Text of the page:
Yesterday’s unemployment figures make for grim reading. A million young people are now unemployed across the UK, a whole generation going astray at the very beginning of their working careers.
At the same time, there is a widespread sense of betrayal about the rising cost of an education in the UK. Students have rioted over the increase to tuition fees while others sit helpless as they wrongly have been told a university education is a pre-requisite for skilled employment.
But, there is a twist to this unemployment saga and that is that while there is a bank of one million unemployed young people, there are thousands of vacant positions going unfilled in fast-growing digital economy firms, due to a lack of qualified candidates.
It’s an issue that the government is certainly aware of, as David Cameron said this week: “For too long Britain’s economy has been over-reliant on consumer debt and financial services. We want to rebalance the economy so that Britain makes things again – high-skilled, high-value manufacturing and engineering should be a central part of our long-term future.”
Britain’s graduates simply do not the technical expertise to fill the growing number of digital opportunities that are being created.
Just take Silicon Milkroundabout as an example. It’s a job market aimed at recruiting experienced web developers and computer science graduates for London’s startup community. In October they held their second event that showcased 500 jobs available with salaries of up to £100,000.
It’s also a big issue in the States. Last week, both Mark Zuckerberg and Sheryl Sandberg, COO of Facebook, openly blamed the lack of engineering talent in the US on the education system. And this year, a network of the most successful chief executives in the US formed “Change the Equation”, a group that issued a clear demand to policy makers and educators that America must make science and maths education a top priority, or risk grave economic consequences.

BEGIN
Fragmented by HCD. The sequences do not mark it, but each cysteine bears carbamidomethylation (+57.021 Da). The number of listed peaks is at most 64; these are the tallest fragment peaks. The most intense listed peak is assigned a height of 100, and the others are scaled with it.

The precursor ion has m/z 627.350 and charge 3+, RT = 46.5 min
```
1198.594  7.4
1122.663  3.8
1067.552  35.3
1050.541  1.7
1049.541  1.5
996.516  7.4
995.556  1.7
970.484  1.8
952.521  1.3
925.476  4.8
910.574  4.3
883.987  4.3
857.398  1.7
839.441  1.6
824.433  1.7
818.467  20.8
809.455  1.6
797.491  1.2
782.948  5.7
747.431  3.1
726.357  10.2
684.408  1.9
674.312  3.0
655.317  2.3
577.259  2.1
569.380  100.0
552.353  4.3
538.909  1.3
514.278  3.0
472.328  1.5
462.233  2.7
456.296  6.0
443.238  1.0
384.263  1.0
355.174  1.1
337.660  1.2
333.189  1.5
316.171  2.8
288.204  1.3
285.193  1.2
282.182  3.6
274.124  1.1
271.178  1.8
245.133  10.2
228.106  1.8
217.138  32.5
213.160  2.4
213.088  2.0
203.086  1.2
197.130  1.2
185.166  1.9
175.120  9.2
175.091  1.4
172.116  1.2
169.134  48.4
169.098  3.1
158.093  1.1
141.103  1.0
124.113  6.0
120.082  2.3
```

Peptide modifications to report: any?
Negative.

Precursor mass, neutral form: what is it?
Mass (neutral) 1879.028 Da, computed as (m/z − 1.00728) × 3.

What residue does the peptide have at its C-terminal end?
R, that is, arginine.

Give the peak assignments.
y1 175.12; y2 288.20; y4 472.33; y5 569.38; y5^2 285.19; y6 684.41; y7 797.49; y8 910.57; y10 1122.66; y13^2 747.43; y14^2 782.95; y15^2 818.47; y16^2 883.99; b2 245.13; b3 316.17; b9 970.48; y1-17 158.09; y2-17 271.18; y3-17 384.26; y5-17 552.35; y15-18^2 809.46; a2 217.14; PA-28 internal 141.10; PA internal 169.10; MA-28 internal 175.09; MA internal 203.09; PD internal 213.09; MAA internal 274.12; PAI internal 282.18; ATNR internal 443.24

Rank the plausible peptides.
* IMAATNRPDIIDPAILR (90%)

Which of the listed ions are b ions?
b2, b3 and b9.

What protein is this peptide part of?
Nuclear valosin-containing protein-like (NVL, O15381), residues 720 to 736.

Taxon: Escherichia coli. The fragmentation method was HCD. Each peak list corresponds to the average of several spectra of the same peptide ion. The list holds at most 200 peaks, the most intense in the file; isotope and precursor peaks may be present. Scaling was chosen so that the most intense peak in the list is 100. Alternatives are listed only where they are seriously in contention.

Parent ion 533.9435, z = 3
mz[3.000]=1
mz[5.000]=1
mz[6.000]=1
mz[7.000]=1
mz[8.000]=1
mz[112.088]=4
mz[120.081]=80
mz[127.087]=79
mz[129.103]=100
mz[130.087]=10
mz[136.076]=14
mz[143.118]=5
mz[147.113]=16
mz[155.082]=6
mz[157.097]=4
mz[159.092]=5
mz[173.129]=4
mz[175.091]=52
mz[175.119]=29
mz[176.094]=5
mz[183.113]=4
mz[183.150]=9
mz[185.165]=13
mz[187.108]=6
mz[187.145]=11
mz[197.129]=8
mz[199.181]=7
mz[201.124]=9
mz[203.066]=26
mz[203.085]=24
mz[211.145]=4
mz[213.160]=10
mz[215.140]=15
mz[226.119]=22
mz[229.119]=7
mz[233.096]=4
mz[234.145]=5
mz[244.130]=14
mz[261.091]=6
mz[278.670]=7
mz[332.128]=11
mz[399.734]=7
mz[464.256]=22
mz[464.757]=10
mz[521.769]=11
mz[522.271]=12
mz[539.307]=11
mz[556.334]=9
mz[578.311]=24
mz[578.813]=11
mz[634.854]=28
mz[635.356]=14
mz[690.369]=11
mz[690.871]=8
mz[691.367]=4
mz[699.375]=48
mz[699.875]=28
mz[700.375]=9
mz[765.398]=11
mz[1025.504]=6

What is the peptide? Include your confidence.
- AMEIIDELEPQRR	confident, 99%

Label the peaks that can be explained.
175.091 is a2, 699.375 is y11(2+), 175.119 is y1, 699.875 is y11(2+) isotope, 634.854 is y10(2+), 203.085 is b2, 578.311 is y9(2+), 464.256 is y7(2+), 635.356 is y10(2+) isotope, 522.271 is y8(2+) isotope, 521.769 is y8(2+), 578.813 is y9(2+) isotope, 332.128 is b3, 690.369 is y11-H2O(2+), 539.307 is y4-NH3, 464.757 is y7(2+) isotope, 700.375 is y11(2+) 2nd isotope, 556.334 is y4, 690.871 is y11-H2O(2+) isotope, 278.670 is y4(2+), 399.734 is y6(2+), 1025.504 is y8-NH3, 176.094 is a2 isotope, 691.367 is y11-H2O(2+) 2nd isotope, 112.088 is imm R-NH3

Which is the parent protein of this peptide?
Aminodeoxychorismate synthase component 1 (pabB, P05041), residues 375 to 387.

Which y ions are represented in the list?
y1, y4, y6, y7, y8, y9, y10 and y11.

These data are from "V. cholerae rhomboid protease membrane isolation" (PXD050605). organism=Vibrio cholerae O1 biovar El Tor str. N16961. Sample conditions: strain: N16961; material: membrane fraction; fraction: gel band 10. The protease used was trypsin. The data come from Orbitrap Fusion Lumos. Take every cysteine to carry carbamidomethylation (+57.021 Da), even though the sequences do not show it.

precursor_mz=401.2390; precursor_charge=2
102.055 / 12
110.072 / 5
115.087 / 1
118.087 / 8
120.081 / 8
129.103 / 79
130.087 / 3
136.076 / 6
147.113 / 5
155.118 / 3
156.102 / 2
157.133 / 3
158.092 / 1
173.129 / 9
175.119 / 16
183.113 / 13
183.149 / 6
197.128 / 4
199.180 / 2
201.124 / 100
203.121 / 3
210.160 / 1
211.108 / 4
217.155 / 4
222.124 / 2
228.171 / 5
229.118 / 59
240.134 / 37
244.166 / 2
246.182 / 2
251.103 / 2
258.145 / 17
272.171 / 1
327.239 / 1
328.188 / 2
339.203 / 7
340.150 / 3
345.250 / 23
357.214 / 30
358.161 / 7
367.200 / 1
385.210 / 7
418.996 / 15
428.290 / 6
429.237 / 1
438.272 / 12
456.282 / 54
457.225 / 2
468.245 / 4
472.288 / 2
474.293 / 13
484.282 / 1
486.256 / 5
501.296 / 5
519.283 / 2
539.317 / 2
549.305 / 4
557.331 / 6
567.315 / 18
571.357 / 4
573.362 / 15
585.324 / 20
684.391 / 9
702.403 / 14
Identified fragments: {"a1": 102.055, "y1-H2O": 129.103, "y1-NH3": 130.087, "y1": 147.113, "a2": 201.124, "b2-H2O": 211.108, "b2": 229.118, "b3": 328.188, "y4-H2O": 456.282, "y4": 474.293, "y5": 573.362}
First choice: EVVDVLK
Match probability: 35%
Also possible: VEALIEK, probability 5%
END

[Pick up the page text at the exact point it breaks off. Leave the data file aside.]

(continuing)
As well as a message of risk to business, this should be a clear message of opportunity to young people.
Our current education system churns out thousands of students with humanities and arts degrees each year, but the harsh reality is that we are not going to “rebalance the economy” with more media studies grads. We might have real chance, however, with a few thousand more trained engineers. So let’s stack the deck and “change the equation” ourselves.
Here’s a radical proposal. Instead of charging all students £9,000 a year in tuition fees, we should strip back the cost of science and math courses to zero and subsidise them with a higher charge for an arts and humanities degree – how does £90,000 for a History of Art degree sound? Don’t like that? Then go for Computer Science and get stuck in to help Britain.
It may sound draconian, but something needs to be done to “change the equation” in the UK as well. Earlier this year, I was involved in DevCamp – a series of workshops that took place in one of the UK’s poorest boroughs, Tower Hamlets, to teach schoolchildren the practical skills to build smartphone apps.
Across 15 days, 60 brilliant kids built 30 apps. The average age of these schoolchildren was 14 and before they started the course they had no idea how to develop an app.
Imagine if just half of these young kids decided that engineering was cool enough to study at university and that of those, half then went to set up companies of their own? Devcamp cost about £20,000 to run this summer, and if we create 10-15 software developers off the back of it, it would be a huge, cost-effective win.
We need to do much more to change our attitude towards science, tech, engineering and maths learning. We can’t afford to reach another milestone in the youth unemployment figures whilst jobs in some of the fastest growing companies in our country remain vacant.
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